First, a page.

Above is the starting position for the sumo deadlift.
Above is the top position for the sumo deadlift.
Sumo Deadlift with a Kettlebell
This is one of my favorite exercises, and a definite go-to with certain clients—especially those who are just learning to deadlift. I use this exercise as a warm-up for kettlebell swings, and to teach some kettlebell swing form nuances.
Besides instilling good general kettlebell habits that carry over to other areas, the simplistic nature of the kettlebell allows a trainee to focus 100% on a flat back and technically correct deadlift without the distraction of a bar and plates and the additional mental focus and form adjustments they require.
I discussed the kettlebell sumo deadlift in detail in The Ultimate Guide to the Squat. Check it out for everything you need to know about this deadlift variation.
Sumo Deadlift High Pull
This is one that probably existed before CrossFit, but it reached widespread exposure in that community because it’s featured in some of the classic CrossFit workouts. It’s a good total-body exhauster, but working poundage is limited, and high reps are a must to get a good burn without overworking or injuring the shoulders.
Above is the starting position for the sumo deadlift high pull.
Above is the top position for the sumo deadlift high pull.
This is a deadlift variation that is really its own separate exercise. It’s a great one for both strengthening the entire posterior chain and giving the hamstrings quite a stretch. Max weight is reduced from a conventional deadlift on this one, but it can still be a central “lower body pull” movement in a program. Keep this one lighter and progress slowly—especially if you have a sensitive lower back or tight hamstrings.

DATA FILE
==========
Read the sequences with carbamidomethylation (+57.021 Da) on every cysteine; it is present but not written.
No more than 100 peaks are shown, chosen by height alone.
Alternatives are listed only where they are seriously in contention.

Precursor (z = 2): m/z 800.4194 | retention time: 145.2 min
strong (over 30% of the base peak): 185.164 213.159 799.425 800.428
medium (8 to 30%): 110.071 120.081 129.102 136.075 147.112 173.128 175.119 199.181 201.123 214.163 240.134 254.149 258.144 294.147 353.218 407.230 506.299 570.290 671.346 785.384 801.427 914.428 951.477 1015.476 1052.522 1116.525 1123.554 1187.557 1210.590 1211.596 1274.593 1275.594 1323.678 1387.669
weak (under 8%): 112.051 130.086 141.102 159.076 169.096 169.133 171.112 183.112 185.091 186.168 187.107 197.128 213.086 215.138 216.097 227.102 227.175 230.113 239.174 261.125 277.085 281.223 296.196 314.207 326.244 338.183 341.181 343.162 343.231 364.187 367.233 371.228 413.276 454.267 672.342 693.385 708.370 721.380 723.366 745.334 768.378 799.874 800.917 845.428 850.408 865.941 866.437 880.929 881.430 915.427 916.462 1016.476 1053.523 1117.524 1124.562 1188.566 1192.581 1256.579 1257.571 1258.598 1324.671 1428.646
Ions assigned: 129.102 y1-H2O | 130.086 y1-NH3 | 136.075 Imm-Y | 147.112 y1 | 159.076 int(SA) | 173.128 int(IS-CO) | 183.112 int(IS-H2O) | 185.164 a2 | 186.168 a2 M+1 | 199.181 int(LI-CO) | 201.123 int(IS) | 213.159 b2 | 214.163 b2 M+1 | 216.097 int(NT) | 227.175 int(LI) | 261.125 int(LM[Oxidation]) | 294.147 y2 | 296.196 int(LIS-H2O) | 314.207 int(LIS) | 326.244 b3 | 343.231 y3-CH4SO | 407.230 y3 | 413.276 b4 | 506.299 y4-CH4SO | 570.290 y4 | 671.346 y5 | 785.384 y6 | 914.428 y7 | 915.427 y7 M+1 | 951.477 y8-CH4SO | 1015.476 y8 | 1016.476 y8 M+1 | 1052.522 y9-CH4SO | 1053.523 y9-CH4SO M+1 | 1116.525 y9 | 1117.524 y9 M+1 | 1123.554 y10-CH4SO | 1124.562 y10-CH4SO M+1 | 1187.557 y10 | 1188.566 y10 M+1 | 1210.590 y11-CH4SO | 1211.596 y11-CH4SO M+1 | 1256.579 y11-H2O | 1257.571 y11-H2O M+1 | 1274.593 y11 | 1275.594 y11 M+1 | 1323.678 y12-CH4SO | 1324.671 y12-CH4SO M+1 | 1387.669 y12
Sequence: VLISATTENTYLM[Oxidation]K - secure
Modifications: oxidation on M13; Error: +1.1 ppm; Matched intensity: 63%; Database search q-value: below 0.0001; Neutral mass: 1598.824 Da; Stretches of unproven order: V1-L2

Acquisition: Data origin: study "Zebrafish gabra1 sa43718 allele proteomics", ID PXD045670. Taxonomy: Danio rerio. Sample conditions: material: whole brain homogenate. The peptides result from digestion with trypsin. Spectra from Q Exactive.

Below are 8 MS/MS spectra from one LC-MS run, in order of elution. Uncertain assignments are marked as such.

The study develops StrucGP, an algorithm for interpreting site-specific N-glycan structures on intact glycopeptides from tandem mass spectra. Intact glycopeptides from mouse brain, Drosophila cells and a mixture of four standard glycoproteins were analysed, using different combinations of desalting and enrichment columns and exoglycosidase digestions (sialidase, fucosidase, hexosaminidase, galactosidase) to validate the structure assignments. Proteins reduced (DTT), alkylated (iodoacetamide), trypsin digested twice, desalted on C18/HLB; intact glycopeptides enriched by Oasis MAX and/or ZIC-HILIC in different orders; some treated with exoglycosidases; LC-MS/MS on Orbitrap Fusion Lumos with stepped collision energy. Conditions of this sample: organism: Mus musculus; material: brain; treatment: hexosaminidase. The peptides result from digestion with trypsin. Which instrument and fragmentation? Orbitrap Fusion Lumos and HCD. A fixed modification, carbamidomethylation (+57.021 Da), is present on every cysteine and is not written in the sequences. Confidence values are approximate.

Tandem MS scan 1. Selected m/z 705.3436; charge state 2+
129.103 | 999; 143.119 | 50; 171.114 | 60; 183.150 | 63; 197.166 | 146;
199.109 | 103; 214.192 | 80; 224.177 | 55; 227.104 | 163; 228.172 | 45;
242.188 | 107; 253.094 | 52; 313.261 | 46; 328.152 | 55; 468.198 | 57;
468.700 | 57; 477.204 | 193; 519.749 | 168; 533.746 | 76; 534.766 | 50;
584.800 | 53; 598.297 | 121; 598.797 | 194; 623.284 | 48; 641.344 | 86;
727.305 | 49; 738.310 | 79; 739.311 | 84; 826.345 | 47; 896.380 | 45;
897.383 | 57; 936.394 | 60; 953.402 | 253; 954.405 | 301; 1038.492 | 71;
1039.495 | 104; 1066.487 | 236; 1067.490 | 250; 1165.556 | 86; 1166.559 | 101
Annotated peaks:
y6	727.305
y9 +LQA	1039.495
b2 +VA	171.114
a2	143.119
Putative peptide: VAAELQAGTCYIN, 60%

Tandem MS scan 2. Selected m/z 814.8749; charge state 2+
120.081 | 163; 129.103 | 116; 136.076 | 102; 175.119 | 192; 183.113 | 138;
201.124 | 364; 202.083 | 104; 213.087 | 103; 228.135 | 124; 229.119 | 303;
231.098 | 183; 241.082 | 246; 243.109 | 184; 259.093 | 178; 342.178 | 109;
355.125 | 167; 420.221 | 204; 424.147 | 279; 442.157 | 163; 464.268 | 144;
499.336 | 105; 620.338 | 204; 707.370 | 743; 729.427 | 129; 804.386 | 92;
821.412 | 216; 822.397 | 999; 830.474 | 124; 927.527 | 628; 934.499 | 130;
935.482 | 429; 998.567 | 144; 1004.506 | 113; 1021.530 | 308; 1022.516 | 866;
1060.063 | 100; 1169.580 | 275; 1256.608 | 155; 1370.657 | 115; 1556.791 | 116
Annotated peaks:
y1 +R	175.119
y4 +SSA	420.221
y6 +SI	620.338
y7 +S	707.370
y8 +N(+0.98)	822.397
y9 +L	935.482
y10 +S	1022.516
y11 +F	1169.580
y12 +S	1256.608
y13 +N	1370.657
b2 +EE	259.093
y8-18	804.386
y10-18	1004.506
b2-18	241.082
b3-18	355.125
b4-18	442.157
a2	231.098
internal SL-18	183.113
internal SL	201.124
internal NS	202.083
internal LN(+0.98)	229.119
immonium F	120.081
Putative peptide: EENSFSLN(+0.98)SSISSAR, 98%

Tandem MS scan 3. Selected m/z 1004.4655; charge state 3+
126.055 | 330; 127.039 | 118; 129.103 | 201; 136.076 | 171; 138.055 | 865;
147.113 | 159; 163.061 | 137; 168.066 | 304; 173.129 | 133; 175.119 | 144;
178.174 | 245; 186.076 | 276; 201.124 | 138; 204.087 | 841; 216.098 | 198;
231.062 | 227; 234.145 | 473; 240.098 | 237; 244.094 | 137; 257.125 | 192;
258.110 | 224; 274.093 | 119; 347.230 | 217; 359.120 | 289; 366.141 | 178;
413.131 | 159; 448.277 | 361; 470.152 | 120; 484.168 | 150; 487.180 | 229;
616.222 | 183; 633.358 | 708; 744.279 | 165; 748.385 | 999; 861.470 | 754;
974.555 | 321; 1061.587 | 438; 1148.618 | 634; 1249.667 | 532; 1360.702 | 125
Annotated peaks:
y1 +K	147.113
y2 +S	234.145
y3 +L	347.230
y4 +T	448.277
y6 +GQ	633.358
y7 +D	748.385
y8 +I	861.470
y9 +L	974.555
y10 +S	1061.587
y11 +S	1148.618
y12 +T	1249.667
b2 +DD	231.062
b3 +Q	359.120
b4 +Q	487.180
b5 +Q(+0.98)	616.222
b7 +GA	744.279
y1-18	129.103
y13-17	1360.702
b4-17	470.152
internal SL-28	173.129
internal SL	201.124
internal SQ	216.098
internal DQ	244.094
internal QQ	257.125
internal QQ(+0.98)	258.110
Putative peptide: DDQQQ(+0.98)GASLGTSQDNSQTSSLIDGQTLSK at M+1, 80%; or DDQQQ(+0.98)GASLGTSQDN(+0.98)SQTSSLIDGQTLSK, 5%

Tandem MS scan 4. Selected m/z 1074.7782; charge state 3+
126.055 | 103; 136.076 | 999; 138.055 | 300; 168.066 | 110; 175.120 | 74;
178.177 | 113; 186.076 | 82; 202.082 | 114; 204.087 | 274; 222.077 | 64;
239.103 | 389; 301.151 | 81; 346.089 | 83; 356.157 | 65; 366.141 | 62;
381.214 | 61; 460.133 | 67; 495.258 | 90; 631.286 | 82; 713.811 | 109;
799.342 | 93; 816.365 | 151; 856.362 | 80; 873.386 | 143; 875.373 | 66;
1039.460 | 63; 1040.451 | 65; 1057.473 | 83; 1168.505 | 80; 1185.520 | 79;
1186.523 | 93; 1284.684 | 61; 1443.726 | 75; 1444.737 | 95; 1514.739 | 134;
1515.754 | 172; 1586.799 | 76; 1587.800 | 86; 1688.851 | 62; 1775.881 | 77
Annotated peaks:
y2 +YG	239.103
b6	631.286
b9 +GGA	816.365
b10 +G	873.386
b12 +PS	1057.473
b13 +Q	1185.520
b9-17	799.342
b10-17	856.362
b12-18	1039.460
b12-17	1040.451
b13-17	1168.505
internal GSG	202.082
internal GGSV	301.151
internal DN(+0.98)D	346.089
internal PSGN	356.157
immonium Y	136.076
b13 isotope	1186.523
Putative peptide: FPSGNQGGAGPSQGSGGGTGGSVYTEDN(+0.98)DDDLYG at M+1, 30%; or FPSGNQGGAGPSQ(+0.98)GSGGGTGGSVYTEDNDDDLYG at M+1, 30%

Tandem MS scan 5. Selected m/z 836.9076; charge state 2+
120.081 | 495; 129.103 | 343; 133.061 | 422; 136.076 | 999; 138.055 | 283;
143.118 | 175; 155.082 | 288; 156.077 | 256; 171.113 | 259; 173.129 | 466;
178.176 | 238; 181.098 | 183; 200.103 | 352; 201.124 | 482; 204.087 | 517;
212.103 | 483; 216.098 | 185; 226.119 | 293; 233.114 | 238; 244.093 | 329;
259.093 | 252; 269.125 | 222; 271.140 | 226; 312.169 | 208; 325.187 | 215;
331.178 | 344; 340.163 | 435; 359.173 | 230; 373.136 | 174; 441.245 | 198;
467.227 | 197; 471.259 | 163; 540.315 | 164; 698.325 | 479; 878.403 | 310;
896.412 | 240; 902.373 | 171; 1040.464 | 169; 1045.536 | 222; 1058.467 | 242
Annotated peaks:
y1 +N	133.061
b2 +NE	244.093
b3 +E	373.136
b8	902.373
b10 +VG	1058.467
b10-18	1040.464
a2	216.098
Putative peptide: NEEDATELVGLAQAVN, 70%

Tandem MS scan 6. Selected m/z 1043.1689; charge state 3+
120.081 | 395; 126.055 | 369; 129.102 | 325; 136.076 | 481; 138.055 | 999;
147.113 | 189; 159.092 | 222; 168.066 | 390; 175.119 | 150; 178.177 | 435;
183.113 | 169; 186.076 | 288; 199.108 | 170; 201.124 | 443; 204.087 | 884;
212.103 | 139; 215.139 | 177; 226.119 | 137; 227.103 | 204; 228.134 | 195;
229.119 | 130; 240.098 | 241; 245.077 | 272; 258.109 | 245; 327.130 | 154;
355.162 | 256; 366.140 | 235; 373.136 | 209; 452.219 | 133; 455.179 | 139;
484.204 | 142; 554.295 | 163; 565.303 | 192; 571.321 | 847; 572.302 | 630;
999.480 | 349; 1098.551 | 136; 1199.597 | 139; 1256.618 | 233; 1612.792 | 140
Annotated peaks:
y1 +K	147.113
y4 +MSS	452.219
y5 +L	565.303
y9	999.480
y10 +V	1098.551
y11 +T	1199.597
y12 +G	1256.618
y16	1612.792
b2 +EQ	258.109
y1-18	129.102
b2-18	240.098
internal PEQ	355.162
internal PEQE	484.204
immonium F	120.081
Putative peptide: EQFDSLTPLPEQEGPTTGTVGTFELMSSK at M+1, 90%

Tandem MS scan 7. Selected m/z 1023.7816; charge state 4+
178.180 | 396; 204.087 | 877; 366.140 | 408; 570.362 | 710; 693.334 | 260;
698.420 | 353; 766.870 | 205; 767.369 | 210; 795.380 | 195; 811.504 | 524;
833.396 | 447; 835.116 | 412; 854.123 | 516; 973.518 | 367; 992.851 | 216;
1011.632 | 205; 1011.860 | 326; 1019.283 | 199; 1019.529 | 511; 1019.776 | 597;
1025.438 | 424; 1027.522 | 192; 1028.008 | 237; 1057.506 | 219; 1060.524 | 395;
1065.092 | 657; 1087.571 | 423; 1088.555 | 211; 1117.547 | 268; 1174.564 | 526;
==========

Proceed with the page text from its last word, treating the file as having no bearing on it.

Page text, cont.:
Above is the starting position for the stiff-legged deadlift.
Above is the midway position for the stiff-legged deadlift. The legs stay in virtually the same position throughout the movement. The hamstrings and lower back provide all the contraction that moves the bar.
The Deadlift Burpee WOD
5 rounds for time:
5 deadlifts (185 lb for women/275 lb for men)
Fight Gone Bad
Author’s Note: This one was a favorite of UFC superstar B.J. Penn when both CrossFit and MMA were much younger than they are today. It’s designed to be three 5-minute rounds with a 1-minute rest in between—just like a UFC fight.
3 rounds, scored for total reps:
1 minute wall balls (14 lb for women/20 lb for men)
1 minute sumo deadlift high-pulls (55 lb/75 lb)
1 minute box jumps (20-in box)
1 minute push press (55 lb/75 lb)
1 minute row
1 minute rest
Author’s Note: For an in-depth discussion of upper-body pressing and substitutions for the handstand push-up, see my article for Natural Force How to do the Push-Up: The Ultimate Guide.
1 round for time:
21 deadlifts (155 lb/225 lb)
21 handstand push-ups
15 handstand push-ups
9 handstand push-ups
What is your favorite deadlift variation? How do you incorporate deadlifts into your workouts? Let us know in the comments!